This morning I read Chris Geidner’s great article on how we beat back our opposition’s propaganda to sweep five marriage equality battles in the last election. This bit leapt out at me:
Commitment trumps rights, a point made in prior research by Freedom to Marry as well: “Leading with commitment will show the middle that gay people want to join the institution of marriage, not change it.”
We talk a lot about marriage rights, but every one of us in a committed relationship has a commitment story to tell — to lead with, in fact. Use the comments below to craft the one that belongs to you.
I told mine once before when Maggie Gallagher demonstrated her blithe ignorance of what commitment means by saying same-sex partners don’t need employer health benefits: “when both adults are working (as in egalitarian relationships), both partners tend to sustain their own health insurance.” Here it is:
In 2011, my partner Will fractured his wrist. He was back in school as a full-time student, with a full-time job that didn’t offer benefits. I hadn’t realized that schools don’t offer the same health care that I got a couple decades ago, so I hadn’t put him on my employer’s insurance. He ended up with a temporary cast, along with an appointment a couple weeks later and a warning they might have to rebreak his wrist before setting it properly.
We sorted it out, but I was angry for long afterward, and really I was furious with myself. Will didn’t think so, but I had failed him, and as we recounted the ordeal to his parents I could barely look them in the eye. Will is my responsibility, and I am his. His medical bills are my medical bills. If our circumstance changed, and I needed help, Will would quit school and take on three jobs if my health required it. So God help me, when it was over I didn’t fucking say to him, “Sorry, babe, but in an egalitarian relationship both partners sustain their own health insurance.” No, I got him on my plan because that’s the way relationships work.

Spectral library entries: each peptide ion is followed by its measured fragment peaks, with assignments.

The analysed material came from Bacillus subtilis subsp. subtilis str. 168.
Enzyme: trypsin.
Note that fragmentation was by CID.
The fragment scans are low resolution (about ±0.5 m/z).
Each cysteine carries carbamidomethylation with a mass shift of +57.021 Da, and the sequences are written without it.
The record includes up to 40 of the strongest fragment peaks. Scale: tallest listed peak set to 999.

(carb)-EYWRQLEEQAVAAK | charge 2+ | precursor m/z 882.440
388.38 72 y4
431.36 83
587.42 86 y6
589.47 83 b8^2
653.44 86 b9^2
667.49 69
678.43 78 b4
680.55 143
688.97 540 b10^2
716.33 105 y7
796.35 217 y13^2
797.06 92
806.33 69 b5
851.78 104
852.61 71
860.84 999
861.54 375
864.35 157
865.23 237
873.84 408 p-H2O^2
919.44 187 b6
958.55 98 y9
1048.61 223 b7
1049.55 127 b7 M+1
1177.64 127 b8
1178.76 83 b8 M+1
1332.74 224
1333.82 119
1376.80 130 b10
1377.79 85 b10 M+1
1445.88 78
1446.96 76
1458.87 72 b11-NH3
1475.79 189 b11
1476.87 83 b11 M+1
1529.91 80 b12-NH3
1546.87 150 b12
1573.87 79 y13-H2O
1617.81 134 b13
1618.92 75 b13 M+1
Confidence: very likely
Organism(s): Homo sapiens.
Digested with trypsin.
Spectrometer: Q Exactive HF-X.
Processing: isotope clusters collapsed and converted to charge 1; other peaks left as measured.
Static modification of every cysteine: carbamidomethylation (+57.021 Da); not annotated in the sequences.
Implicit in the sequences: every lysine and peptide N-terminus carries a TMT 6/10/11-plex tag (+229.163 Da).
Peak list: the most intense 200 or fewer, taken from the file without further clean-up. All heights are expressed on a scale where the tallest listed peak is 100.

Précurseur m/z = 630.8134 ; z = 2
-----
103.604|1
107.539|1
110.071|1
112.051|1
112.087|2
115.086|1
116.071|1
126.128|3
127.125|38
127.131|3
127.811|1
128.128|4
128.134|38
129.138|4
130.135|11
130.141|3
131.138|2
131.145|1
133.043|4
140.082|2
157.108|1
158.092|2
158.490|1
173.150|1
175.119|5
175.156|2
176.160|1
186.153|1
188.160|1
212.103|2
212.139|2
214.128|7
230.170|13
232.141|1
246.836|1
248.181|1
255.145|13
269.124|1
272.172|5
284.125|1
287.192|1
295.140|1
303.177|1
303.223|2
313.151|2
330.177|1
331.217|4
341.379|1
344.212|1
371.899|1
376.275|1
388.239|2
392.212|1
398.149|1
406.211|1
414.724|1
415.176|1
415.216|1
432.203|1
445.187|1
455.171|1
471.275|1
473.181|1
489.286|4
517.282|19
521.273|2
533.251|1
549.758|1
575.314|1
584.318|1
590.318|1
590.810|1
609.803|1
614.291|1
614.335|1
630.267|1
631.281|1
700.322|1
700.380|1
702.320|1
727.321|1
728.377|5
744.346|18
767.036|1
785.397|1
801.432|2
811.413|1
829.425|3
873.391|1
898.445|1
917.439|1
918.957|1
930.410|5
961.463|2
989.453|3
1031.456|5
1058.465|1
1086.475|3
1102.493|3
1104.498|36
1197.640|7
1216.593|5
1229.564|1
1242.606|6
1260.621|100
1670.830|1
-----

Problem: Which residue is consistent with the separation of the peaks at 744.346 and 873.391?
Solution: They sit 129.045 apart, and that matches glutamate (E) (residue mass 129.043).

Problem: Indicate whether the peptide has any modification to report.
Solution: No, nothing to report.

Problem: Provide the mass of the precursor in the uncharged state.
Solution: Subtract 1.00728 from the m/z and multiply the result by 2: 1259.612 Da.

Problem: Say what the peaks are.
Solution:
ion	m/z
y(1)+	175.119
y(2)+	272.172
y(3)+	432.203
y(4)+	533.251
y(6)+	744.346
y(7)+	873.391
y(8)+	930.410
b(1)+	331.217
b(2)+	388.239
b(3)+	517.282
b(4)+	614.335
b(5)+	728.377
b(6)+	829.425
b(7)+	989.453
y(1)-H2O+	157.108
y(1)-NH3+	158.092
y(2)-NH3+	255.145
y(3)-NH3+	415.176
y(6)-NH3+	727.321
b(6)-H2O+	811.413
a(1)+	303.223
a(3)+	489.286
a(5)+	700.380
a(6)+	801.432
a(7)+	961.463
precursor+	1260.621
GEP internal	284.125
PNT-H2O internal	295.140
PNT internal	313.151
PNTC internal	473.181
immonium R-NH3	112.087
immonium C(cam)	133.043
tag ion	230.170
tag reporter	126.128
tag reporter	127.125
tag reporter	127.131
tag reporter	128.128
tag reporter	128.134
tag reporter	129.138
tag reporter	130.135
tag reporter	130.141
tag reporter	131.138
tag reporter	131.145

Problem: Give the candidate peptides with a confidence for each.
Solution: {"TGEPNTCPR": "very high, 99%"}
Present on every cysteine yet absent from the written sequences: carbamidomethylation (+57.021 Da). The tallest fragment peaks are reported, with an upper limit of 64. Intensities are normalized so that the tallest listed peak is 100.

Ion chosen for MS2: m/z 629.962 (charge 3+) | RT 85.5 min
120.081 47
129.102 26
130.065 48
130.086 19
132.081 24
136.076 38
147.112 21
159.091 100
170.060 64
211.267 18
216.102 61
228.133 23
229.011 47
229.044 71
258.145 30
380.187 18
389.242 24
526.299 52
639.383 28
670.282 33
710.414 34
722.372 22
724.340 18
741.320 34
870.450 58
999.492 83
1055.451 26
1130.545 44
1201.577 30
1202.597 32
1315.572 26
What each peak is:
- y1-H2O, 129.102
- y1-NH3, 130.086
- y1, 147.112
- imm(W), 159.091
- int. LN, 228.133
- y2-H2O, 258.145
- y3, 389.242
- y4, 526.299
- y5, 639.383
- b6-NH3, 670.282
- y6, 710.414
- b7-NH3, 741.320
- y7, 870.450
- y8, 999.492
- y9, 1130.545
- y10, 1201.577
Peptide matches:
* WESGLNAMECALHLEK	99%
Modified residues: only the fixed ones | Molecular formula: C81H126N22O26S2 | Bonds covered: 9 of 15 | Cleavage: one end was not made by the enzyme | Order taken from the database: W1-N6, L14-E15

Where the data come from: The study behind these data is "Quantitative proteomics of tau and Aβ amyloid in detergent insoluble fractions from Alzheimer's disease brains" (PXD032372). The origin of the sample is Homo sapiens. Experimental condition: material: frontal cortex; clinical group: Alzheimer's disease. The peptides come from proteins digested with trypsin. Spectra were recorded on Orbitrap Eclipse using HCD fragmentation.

Will is my responsibility, and I am his. That’s the short version of the story. Actually that ought to be the first and last line every time I tell it.
People don’t marry just to take care of their kids. They marry to be responsible for each other: Two are better than one; because they have a good reward for their labour / For if they fall, the one will lift up his fellow: but woe to him that is alone when he falleth; for he hath not another to help him up.
It astonishes me how many of our religious opponents are so quick to forget their own Bible when they claim marriage is all about the kids. Marriage does come with legal rights, but the rights we care most about the ones that help us live up to our responsibilities: the right to be in that hospital room, to provide medical care, to make decisions when your partner cannot, to ensure he can support himself if you are taken, to give your employer an honest reason when you take a personal day for his sake, to live in the same room, the same home, the same country without fearing discrimination or separation.
Because of federal tax penalties, putting Will on my insurance amounts to a $3500 annual pay cut compared to what my married colleagues give up. I can see why someone might think I’m merely greedy when I point that out, concerned for nothing but what I can get from marriage equality. But those rights and benefits for married couples — available with kids or without — were put in place for a reason: to help spouses care for each other. And in a rare show of unanimity the entire political spectrum considers this very long tradition a very good thing. Which brings me to my single-sentence argument for marriage equality, the one I’ll come back to again and again.
We only ask for the rights because we’ve already accepted the responsibilities.
I’ve given you my story. Now tell me yours.